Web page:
Territory

From Wikipedia, the free encyclopedia
Jump to navigation Jump to search

A territory is an administrative division, usually an area that is under the jurisdiction of a state. In most countries, a territory is an organized division of an area that is controlled by a country but is not formally developed into,[1] or incorporated into, a political unit of the country that is of equal status to other political units that may often be referred to by words such as "provinces" or "states". In international politics, a territory is usually a non-sovereign geographic area which has come under the authority of another government; which has not been granted the powers of self-government normally devolved to secondary territorial divisions; or both.

Etymology[edit]

The origins of the word territory begin with the Proto-Indo-European root ters ('to dry').[2] From this emerged the Latin word terra ('earth, land') and later the Latin word territorium ('land around a town').[3][4] Territory made its debut as a word in Middle English during the 14th century. At this point the suffix -orium, which denotes place, was replaced with -ory which also expresses place.[5]

Types[edit]

Examples of terms for types territory include the following:

Capital territory[edit]

A capital territory or federal capital territory is usually a specially designated territory where a country's seat of government is located. As such, in the federal model of government, no one state or territory takes pre-eminence because the capital lies within its borders. A capital territory can be one specific form of federal district.

Dependent territory[edit]

Dependent territory is a designation for a territory that is not an independent sovereign state, yet remains politically outside the governing state's integral area.[6] Presently, all dependent territories are either overseas territories or non-sovereign associated states. Only four countries currently possess dependent territories: the United Kingdom, New Zealand, Norway and the United States.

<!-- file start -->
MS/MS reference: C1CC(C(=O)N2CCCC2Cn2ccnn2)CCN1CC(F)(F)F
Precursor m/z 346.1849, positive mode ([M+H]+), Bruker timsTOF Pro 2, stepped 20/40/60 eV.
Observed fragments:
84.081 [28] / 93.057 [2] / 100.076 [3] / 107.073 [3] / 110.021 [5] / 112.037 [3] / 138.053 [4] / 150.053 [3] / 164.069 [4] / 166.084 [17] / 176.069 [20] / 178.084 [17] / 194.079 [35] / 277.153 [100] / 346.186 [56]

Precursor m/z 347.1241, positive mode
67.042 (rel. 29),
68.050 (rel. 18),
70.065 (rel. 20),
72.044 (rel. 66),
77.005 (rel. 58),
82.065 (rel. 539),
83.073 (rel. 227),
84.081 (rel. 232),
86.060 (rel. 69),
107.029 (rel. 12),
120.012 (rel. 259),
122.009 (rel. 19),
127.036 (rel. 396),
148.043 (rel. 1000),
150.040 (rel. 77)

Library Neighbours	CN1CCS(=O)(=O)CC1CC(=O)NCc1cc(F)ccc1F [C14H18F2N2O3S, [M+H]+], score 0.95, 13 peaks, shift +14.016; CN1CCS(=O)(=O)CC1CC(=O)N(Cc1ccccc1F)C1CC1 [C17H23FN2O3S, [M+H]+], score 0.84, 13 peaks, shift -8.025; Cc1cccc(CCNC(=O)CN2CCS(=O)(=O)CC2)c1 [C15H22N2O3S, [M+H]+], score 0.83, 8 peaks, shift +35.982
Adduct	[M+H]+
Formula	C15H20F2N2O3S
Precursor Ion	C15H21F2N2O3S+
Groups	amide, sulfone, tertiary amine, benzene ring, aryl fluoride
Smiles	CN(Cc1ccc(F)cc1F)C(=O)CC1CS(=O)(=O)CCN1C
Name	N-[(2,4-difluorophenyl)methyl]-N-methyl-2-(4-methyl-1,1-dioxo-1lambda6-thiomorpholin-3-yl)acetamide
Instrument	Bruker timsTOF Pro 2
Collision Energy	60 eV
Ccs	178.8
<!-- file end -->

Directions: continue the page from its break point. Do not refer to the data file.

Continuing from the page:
Examples include:

Federal territory[edit]

A federal territory is an area within the direct and usually exclusive jurisdiction of the central or national government within a federation.

Federal territories include:

Overseas territory[edit]

Overseas territory is a broad designation for a territorial entity that is separated from the country that governs it by an ocean. An overseas territory may be either a constituent part of the governing state or a dependent territory.

Examples include:

See also[edit]

References[edit]

  1. ^ "territory". Cambridge Academic Content Dictionary. Cambridge University Press. Retrieved 23 September 2019.
  2. ^ Harper, Douglas. "*ters-". Online Etymology Dictionary. Retrieved 27 July 2017.
  3. ^ Harper, Douglas. "territory". Online Etymology Dictionary. Retrieved 27 July 2017.
  4. ^ "Definition of TERRITORY". Merriam Webster Dictionary. merriam-webster.com. Retrieved 27 July 2017.
  5. ^ Dunmore, Charles W.; Fleischer, Rita M. (2008). Studies in Etymology (Second ed.). Focus. p. 236. ISBN 9781585100125. JSTOR 288048.
  6. ^ "Declaration on the Granting of Independence to Colonial Countries and Peoples". United Nations General Assembly Resolution 1514 (XV). the United Nations General Assembly. 14 December 1960. Retrieved 23 September 2019 – via Wikisource.

External links[edit]